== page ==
Chances are that if you haven’t heard chapter and verse about antioxidants in recent years, you’ve been spending too much time in the butcher shop. These highly publicized substances are found in fruits and vegetables and can neutralize free radicals, those rogue molecular fragments produced whenever we inhale oxygen. We can’t live without oxygen, of course, but there is a cost to be paid for living with it: illness and eventual death! About 2 to 3 percent of the oxygen consumed by our cells is converted into free radicals that are so reactive, they can rip other molecules apart. When the victims are proteins, fats, nucleic acids or other essential biomolecules, the result can be heart disease, cancer or dementia. Even plain old aging has been linked to cumulative free-radical damage.
Since antioxidants can mop up excess free radicals, they obviously merit serious scientific investigation. One of the difficulties, though, is the large variety of antioxidants that are present in plant products. Vitamins C and E, along with carotenoids, have received a great deal of attention, but most of the antioxidant activity of fruits and vegetables can be attributed to polyphenols. The term “polyphenol” actually refers to several related families of molecules that include the flavonoids, anthocyanins, chalcones and hydroxycinnamates. To complicate things further, each family in turn comprises many compounds that are linked by some common feature of their molecular structure. As one might expect, because these antioxidants have different molecular structures, they also have different degrees of antioxidant activity. Obviously, knowledge about the distribution of polyphenols in our diet, coupled with knowledge about which ones have the most activity, would be very useful.
But before we start jumping on the polyphenol bandwagon, we need to ask a pertinent question: What evidence do we have that polyphenols in the diet can contribute to good health? Demonstrating that these chemicals can neutralize free radicals in a test tube is one thing, showing that they can prevent cancer or heart disease is quite another. The first major study to suggest such a possible benefit appeared in The Lancet in 1993. Dutch researchers measured the amount of flavonoids in various foods, and by means of a dietary questionnaire assessed the flavonoid intake of 805 men ages 65 to 84 who were then followed for five years. Even when adjustments were made for smoking, body weight, cholesterol levels, blood pressure, physical activity, and vitamin and fibre intake, the polyphenol content of the diet was inversely associated with death from heart disease. The major sources of polyphenols in this study were tea, onions and apples. A single apple a day made a difference!
There is evidence for the anticancer effects of polyphenols as well. Researchers at Cornell University found that treating colon or liver cancer cells in the laboratory with apple extract inhibited their proliferation, with extracts from the skin performing even better than extracts from the flesh. The same Cornell team also showed that apples may play a role in reducing the risk of breast cancer. Rats exposed to a substance known to trigger breast cancer were fed apple extract in amounts equivalent to a human eating one, three or six apples a day. Lo and behold, the chance of developing the disease was reduced by 17, 39 and 44 percent respectively! Even when cancer set in, maintaining the apple diet blocked the spread of the disease, and after six months reduced the number of tumours by 25 percent. And that with just one apple a day! These researchers did not stop at investigating cancer. When they exposed rat brain cells to a specific polyphenol, quercetin, they found that the cells resisted oxidative damage more, implying a potential reduction in the risk of developing Alzheimer’s and other such brain diseases. Indeed, a group at the University of South Florida has found a greatly reduced risk of Alzheimer’s disease in seniors who drank fruit or vegetable juices at least three times a week compared with those who drank these less than once a week.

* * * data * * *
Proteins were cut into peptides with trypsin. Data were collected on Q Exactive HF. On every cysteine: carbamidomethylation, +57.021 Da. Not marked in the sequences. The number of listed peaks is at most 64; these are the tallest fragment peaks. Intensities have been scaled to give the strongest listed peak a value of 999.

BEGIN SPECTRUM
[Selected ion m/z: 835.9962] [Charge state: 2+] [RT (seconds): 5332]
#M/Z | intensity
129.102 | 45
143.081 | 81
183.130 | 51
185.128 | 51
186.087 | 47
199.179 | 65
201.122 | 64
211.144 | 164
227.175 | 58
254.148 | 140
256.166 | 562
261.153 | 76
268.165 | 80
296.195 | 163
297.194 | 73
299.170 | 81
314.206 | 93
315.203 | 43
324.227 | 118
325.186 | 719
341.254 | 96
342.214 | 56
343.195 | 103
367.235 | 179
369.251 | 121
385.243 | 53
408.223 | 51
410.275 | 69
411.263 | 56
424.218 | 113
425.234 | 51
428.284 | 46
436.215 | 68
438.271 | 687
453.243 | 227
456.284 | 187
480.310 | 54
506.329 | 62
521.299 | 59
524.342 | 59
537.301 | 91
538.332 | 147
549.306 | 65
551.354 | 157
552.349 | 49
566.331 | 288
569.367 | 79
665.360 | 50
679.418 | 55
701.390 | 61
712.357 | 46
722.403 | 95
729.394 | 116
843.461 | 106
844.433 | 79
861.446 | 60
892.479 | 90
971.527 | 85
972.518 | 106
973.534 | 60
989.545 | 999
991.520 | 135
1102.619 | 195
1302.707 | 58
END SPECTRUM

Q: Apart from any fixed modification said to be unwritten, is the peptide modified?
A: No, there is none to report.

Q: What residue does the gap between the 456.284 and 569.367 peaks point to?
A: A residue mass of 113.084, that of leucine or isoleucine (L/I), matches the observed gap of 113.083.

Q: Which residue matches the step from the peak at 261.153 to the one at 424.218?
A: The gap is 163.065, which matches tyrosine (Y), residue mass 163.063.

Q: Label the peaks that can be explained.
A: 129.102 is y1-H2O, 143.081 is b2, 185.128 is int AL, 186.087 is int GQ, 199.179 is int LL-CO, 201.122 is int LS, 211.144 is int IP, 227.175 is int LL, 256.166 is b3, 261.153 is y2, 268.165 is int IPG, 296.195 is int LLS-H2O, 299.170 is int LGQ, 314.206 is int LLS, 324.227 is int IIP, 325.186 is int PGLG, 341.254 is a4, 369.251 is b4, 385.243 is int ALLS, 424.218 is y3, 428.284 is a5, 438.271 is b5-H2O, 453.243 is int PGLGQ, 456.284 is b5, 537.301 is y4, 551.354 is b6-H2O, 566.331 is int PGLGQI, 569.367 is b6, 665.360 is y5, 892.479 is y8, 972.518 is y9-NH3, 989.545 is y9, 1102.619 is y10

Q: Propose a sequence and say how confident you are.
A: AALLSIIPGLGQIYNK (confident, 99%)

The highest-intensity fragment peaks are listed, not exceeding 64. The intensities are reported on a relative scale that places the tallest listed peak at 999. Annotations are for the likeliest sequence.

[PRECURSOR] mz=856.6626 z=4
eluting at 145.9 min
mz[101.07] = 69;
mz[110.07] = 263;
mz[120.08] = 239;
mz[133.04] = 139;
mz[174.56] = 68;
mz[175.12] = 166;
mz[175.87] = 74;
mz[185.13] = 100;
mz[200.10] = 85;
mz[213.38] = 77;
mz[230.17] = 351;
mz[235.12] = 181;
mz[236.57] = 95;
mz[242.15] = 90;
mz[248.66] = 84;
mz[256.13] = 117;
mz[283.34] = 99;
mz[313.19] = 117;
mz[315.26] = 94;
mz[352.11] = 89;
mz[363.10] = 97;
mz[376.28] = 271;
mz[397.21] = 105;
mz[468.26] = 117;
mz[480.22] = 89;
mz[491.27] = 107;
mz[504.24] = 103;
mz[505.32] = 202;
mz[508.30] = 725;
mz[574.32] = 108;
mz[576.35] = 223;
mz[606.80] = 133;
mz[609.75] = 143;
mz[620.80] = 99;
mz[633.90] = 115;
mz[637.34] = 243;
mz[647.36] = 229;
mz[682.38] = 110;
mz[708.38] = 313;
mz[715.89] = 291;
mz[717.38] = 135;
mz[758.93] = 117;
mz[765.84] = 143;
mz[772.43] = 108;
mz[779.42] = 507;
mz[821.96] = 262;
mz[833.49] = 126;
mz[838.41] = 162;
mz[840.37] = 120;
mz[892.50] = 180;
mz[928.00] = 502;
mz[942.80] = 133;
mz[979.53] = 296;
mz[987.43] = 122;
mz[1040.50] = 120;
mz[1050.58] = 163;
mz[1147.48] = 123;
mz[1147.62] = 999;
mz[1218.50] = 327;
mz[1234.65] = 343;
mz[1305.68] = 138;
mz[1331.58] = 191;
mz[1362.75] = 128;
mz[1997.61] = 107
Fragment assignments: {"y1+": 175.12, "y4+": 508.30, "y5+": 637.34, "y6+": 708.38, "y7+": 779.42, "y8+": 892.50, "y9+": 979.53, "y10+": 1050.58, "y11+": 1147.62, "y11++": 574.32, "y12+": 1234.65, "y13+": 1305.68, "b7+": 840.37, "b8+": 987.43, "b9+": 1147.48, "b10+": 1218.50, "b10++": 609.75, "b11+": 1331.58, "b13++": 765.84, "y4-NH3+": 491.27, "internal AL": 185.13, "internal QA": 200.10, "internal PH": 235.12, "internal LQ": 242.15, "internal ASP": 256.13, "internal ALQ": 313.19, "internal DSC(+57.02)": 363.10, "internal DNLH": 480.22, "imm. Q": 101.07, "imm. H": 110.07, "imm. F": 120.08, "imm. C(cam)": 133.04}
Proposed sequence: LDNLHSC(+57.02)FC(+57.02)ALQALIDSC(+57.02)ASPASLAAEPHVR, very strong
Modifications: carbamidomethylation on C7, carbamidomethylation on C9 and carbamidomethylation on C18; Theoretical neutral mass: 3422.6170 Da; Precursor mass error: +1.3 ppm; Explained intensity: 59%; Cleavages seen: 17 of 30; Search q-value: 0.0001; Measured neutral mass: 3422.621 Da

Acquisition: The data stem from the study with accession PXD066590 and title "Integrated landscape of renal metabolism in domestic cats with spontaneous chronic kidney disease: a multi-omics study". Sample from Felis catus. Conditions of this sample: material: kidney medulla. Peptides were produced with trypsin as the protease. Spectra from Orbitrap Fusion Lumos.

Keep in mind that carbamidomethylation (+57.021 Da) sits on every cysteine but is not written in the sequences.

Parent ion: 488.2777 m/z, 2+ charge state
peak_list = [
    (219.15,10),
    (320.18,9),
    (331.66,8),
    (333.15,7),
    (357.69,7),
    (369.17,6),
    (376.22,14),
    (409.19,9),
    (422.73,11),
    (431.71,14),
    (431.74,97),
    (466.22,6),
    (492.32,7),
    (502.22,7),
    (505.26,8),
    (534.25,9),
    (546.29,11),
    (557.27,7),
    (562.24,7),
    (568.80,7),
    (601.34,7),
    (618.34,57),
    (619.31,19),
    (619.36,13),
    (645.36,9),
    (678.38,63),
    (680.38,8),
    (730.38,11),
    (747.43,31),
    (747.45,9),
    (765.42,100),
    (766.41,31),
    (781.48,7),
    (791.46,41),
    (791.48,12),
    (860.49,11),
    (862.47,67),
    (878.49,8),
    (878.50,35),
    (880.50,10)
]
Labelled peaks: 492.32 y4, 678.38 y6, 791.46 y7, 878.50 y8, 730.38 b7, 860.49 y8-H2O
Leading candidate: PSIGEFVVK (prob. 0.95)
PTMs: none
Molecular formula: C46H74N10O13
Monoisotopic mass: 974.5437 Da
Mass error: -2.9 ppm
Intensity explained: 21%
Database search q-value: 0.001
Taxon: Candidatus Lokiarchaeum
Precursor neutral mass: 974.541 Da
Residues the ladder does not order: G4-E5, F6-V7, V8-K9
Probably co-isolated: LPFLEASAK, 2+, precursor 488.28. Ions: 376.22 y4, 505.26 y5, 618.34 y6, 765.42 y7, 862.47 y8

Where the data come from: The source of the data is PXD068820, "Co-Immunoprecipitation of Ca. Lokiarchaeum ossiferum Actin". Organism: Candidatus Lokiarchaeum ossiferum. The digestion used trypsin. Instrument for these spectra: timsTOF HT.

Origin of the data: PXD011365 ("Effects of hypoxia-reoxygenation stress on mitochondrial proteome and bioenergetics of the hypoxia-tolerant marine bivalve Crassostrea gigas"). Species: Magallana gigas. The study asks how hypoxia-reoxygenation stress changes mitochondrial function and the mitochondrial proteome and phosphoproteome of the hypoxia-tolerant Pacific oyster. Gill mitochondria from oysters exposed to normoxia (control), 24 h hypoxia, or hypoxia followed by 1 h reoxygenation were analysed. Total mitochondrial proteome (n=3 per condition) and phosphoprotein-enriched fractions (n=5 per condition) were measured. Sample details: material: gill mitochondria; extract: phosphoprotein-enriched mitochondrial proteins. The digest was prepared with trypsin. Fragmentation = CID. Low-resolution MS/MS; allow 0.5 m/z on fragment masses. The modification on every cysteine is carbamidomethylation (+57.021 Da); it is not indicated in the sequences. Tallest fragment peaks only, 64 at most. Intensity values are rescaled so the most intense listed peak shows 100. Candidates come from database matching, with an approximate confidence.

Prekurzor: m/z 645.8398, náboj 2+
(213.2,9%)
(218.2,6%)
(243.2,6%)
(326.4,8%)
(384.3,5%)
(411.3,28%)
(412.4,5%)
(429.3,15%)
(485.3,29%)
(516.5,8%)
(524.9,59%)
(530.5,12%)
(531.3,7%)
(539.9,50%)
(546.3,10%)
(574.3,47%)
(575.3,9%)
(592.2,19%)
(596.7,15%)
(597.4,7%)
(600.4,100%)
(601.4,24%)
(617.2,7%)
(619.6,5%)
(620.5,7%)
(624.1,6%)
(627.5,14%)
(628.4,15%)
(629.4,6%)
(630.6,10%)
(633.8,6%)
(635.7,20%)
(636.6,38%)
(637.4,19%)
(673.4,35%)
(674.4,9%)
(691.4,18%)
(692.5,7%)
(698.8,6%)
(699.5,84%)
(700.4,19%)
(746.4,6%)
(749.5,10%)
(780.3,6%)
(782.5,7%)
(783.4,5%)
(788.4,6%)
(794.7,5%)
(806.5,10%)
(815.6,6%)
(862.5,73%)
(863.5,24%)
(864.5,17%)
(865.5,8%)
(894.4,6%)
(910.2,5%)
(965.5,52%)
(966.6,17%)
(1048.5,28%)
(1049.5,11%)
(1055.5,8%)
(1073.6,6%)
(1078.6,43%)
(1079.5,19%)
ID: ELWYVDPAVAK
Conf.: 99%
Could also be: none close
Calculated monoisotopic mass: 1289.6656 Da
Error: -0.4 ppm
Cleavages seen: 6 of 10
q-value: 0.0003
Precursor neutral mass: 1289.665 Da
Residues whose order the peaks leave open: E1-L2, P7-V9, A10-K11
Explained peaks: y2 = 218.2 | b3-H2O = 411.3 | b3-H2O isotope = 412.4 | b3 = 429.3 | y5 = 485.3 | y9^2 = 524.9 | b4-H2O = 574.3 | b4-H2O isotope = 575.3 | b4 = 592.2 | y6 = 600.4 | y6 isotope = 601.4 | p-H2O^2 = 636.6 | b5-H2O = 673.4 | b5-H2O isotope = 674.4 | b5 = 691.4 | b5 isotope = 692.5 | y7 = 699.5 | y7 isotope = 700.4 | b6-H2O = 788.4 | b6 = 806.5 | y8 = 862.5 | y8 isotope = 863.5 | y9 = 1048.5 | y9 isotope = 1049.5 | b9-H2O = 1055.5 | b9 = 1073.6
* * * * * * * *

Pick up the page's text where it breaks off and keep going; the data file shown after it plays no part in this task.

Other studies have found that quercetin reduces the growth of human prostate cancer cells in the lab and that its presence in the diet is inversely associated with the risk of lung cancer. This is not that surprising, given that quercetin has very potent antioxidant activity. And it is found in apples, along, of course, with many other polyphenols. But before we start attributing magical properties to apples, let’s realize that there are foods with higher antioxidant potential. Red kidney beans, blueberries and cranberries all have greater antioxidant capacity per serving. And oregano has 40 times the antioxidant activity of apples. What matters, though, is the total intake of polyphenols. Let’s face it, eating apples every day is easy. Kidney beans are more challenging.
But the real key to antioxidant intake is variety. The more different fruits and vegetables consumed, the greater the chance that we equip ourselves with the complex array of antioxidants that may be needed for good health. Studies indicate we should be aiming for a daily polyphenol intake of around one gram. Apples, depending on the variety, can contribute anywhere from 100 to 300 milligrams. Eating a couple a day is certainly a good idea. And if someone tries to scare you by pointing out that apples contain embalming fluid (formaldehyde), you can respond that whatever the detriments of the traces of the naturally occurring formaldehyde may be, they are more than countered by the benefits of the polyphenols. Eat those apples, and make the undertaker wait longer with his embalming fluid.